On the House
by Arthur Mackeown
At six o’clock on a cold February morning a taxi drew up on the corner of the square known as Djemma el Fnaa, or Place of the Dead. The passenger, an overweight Englishman named Thomas Jones, peered doubtfully through the cracked windscreen. “Are you sure this is it, mate?” he asked.
“La Place des Morts, M’sieu!” said the driver proudly, and spread his arms wide as if to embrace the vast, dusty rectangle and the pale red buildings surrounding it. “Zee Place of zee Dead Ones!”
Thomas could hardly argue with that; rarely had he seen a place which looked deader. Nothing moved but a couple of ragged drunks squabbling under a faded sign with the picture of a camel on it, and the words: ‘Wellcum to Marrakech.’ As Thomas emerged from the taxi one of the drunks shouted at him and shook his fist.
“Great,” muttered Thomas. “Just great.”
He paid the driver and trudged over to the row of budget hotels on the edge of the square. Too tired to drag his heavy rucksack any further,he opted for the first one he came to, and went inside. In the cramped lobby several men sat together over a game of backgammon. When they saw Thomas they raised their eyebrows and grinned at each other; unshaven, fat, middle-aged tourists sporting pony tails and gold earrings are not a common sight in Morocco.
One of the players got to his feet and addressed Thomas in French. Thomas pretended not to hear, and the man laughed pleasantly.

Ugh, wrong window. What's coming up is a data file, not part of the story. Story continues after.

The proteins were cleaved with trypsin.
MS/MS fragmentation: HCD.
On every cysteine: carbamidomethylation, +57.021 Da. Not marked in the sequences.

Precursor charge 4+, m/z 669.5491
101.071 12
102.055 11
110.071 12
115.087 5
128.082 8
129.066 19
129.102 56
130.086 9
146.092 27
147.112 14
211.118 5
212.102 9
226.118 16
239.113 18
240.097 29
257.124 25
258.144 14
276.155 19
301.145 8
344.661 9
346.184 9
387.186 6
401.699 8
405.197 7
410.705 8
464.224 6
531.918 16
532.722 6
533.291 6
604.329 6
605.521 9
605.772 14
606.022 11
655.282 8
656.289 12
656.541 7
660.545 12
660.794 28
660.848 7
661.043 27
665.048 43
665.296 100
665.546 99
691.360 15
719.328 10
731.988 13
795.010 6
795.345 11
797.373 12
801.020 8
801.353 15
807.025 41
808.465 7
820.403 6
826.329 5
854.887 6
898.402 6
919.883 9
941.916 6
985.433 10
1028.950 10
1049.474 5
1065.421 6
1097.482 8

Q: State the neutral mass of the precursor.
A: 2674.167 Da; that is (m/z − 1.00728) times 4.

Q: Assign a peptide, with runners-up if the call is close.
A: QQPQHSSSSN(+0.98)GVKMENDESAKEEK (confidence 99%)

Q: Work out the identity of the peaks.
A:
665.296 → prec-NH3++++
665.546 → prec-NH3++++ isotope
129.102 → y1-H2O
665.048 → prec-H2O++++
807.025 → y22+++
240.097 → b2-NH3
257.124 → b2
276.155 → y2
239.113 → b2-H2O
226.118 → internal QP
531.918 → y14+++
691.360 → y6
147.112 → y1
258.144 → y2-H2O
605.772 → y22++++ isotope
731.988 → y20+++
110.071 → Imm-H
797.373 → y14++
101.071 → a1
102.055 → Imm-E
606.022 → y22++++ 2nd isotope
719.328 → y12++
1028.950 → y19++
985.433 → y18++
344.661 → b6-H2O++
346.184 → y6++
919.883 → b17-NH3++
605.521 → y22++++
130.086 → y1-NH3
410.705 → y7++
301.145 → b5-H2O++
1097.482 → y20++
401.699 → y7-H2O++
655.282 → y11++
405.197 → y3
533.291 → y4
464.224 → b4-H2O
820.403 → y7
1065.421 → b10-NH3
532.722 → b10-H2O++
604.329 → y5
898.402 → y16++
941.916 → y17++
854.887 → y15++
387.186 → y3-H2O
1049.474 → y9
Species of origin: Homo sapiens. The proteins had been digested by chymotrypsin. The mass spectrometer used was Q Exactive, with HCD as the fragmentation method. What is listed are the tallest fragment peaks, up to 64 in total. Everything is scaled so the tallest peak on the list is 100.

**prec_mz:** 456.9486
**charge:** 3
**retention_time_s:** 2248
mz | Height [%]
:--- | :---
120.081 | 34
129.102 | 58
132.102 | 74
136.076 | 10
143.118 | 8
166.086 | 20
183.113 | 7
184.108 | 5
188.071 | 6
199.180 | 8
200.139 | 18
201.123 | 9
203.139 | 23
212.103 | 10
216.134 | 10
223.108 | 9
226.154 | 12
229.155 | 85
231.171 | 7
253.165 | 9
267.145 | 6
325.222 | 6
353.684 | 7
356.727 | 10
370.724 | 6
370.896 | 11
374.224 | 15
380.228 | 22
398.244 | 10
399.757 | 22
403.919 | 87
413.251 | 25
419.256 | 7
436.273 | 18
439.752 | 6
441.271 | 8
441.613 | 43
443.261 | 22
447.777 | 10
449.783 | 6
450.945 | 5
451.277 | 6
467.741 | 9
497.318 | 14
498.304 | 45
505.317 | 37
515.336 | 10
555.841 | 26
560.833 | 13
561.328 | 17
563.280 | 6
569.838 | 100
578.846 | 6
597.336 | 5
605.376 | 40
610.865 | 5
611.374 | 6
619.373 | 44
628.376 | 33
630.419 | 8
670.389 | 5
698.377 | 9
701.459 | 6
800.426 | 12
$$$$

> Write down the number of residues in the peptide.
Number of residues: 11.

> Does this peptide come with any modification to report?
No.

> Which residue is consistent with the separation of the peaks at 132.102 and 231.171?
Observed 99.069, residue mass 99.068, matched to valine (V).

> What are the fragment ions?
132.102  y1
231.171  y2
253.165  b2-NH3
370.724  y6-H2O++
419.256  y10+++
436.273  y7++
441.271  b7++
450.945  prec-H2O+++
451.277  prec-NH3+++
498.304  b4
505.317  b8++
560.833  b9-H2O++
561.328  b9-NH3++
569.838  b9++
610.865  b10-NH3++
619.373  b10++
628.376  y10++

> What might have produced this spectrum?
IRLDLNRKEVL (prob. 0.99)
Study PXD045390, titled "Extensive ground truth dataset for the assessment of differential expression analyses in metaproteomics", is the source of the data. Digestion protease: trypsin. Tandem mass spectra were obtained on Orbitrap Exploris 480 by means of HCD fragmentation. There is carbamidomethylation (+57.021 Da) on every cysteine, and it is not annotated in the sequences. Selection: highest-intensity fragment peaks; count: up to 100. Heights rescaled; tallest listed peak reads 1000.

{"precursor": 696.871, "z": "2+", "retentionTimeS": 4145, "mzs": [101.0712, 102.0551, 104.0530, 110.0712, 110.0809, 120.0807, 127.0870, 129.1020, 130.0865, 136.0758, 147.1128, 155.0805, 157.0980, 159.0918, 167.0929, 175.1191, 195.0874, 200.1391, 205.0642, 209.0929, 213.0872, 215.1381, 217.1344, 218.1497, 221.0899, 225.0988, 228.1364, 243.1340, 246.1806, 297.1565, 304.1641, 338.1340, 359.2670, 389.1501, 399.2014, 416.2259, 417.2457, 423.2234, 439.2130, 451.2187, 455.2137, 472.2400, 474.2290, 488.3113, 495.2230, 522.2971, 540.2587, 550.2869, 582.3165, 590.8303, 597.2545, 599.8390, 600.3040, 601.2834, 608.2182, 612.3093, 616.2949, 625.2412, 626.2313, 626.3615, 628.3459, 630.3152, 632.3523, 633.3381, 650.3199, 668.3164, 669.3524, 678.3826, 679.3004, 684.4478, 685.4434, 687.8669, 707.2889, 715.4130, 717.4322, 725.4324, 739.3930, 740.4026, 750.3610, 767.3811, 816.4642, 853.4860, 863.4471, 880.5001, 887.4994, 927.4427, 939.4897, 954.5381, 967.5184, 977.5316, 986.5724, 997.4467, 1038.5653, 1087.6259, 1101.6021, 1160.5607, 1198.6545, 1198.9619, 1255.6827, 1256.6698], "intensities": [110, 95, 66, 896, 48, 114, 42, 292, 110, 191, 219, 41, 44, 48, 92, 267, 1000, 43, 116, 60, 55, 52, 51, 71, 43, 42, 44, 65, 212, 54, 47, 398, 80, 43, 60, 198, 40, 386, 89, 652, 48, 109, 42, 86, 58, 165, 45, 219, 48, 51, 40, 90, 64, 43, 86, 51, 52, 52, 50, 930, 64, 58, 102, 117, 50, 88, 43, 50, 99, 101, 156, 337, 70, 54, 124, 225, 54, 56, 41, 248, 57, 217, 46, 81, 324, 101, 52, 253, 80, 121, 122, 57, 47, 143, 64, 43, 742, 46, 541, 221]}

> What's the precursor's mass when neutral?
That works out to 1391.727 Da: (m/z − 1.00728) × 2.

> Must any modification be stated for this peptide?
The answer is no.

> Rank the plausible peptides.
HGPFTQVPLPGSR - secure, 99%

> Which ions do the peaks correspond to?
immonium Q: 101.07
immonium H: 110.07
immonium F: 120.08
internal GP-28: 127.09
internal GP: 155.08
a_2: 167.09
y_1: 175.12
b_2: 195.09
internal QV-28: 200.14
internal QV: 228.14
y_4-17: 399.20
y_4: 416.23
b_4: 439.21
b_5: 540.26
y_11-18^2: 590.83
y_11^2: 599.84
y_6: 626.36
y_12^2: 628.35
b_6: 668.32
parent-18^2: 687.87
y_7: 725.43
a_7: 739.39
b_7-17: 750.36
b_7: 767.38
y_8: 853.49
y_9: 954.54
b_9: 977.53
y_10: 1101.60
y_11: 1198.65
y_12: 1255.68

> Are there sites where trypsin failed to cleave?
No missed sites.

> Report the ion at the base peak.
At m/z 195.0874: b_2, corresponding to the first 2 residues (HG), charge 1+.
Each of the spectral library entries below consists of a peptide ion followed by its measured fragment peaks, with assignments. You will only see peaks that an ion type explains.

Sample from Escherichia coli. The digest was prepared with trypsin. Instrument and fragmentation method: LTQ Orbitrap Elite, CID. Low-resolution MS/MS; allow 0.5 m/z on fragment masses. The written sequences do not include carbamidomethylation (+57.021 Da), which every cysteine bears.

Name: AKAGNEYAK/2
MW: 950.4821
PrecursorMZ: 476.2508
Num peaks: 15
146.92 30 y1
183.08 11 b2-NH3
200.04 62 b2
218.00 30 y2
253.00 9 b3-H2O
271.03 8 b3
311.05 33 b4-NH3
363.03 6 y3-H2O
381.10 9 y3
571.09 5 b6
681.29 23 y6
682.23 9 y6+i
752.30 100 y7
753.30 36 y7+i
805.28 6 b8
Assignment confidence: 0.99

“Don’t worry, sir,” he said in English. “I only asked how you are liking my country.”
“Great,” said Thomas. “Couldn’t be better.”
“My name is Sayeed. What is your name? Where are you from?”
The reception clerk spoke sharply to Thomas’ new friend, waving him away like a troublesome fly. “You should not talk to people like that one, sir,” he cautioned. “It is not good. For how long you require a room?”
“Two nights, please.”
“We have one vacancy,” the clerk said. “Check-out time is ten o’clock.” He gave Thomas a card with the hotel’s address on it. “If you enjoy your stay with us, please tell your friends...”
Thomas signed the register, and the clerk handed him a key. Then a teen-aged bellboy showed him to his room, a clean, white cell on the top floor with a door leading to the roof. Without bothering to undress he collapsed onto the bed and fell asleep.
* * *
Several hours later he was jerked awake by the bellboy knocking insistently on his door. He’d been dreaming of Marilyn Monroe performing the Dance of the Seven Veils, and she was just getting to veil number six...
“M’sieu Jones, M’sieu Jones, is now 5.30 in afternoon, sir.”
“But, M’sieu Jones, you said to...”
“Go away,” he groaned, but it was too late. Marilyn had fled.
“You want tea, sir?”
“No, I do not want tea,” Thomas snapped.
He dragged himself off the bed, yawning and scratching and mumbling about people who wouldn’t let other people sleep. There was no chance he’d ever get off again, as the most awful din was coming from the street below his window. Wondering what on earth was going on, he shuffled out onto the roof, lit a cigarette, and leaned over the railings.
Wellcum to Marrakech...
Directly beneath him stretched the old city, purple and coral pink under a clear yellow sky. To his right, swallows darted and dipped about the flat-topped minaret of a tiny mosque, whose mud walls burned bright orange in the last rays of the sun. By craning his neck Thomas could just see into the courtyard, where shadowy forms prostrated themselves towards Mecca as the call to prayer blasted out over the rooftops.